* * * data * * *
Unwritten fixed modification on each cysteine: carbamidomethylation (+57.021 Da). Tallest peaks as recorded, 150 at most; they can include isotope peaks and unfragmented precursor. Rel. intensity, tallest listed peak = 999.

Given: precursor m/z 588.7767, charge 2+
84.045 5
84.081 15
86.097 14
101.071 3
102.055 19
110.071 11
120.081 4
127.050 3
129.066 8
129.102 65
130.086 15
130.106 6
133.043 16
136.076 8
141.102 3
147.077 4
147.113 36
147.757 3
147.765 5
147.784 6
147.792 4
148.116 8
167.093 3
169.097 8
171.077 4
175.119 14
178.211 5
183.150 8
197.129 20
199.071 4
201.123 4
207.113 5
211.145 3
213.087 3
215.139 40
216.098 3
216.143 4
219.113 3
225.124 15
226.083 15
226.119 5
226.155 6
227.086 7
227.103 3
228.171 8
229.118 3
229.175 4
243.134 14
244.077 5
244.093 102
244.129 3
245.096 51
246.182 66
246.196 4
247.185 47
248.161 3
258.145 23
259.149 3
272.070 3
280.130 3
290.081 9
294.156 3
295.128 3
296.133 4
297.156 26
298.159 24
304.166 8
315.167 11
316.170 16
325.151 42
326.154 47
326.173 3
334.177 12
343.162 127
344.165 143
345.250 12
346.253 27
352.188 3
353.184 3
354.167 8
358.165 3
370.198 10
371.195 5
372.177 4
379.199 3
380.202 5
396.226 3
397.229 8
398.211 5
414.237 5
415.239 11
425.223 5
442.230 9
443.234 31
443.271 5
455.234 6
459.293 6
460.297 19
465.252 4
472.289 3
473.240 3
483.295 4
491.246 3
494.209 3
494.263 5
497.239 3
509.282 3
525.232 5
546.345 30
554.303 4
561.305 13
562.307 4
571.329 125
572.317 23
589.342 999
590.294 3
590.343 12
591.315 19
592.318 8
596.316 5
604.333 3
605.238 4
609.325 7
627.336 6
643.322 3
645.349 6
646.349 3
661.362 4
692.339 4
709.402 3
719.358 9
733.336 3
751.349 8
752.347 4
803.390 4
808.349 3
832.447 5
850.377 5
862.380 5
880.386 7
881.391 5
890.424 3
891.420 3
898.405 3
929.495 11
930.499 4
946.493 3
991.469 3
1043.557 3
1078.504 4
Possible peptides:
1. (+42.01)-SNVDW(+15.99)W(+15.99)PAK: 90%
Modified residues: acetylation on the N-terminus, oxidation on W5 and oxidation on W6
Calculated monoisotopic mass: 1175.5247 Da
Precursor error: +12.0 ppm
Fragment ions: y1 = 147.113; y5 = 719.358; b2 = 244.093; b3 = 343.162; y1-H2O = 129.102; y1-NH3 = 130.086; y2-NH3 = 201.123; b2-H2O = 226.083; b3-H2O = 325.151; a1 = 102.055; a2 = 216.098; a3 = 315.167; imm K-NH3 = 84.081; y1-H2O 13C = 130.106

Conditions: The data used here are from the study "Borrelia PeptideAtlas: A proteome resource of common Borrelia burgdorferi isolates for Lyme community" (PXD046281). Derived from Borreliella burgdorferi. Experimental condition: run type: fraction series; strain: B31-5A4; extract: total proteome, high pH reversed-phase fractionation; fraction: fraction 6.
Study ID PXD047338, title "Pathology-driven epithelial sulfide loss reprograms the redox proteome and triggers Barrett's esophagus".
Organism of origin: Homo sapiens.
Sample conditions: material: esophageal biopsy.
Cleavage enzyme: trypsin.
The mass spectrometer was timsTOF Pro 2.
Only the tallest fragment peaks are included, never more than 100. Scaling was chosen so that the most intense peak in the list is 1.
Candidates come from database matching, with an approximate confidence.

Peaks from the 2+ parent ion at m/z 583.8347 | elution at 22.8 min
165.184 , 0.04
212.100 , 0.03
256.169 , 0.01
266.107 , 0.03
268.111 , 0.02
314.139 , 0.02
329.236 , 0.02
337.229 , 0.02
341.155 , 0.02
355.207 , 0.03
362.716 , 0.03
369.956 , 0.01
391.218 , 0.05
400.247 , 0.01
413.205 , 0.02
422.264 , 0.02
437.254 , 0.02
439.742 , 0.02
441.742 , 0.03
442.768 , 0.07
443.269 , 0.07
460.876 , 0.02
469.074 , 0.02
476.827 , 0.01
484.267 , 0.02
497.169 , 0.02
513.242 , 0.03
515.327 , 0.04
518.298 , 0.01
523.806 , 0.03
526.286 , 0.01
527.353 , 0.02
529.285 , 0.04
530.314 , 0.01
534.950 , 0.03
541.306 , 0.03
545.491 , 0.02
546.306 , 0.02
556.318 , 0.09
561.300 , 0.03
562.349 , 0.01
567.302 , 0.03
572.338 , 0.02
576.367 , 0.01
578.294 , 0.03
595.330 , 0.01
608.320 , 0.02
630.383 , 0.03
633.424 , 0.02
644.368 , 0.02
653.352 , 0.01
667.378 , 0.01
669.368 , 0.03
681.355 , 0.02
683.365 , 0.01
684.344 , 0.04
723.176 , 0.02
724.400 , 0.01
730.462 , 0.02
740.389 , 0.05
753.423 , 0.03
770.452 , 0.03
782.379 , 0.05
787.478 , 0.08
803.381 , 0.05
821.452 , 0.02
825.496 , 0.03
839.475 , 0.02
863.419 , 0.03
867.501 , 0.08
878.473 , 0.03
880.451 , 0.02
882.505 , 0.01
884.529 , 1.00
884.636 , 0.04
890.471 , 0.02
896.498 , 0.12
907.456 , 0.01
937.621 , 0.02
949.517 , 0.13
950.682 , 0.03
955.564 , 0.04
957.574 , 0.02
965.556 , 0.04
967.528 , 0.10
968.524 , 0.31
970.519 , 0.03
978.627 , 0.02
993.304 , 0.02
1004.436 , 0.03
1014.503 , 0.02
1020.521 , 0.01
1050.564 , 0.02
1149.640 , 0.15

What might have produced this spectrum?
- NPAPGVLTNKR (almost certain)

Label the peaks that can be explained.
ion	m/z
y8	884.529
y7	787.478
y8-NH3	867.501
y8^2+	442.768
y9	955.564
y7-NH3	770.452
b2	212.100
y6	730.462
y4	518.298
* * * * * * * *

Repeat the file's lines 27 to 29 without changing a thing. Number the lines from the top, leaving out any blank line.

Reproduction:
171.077 4
175.119 14
178.211 5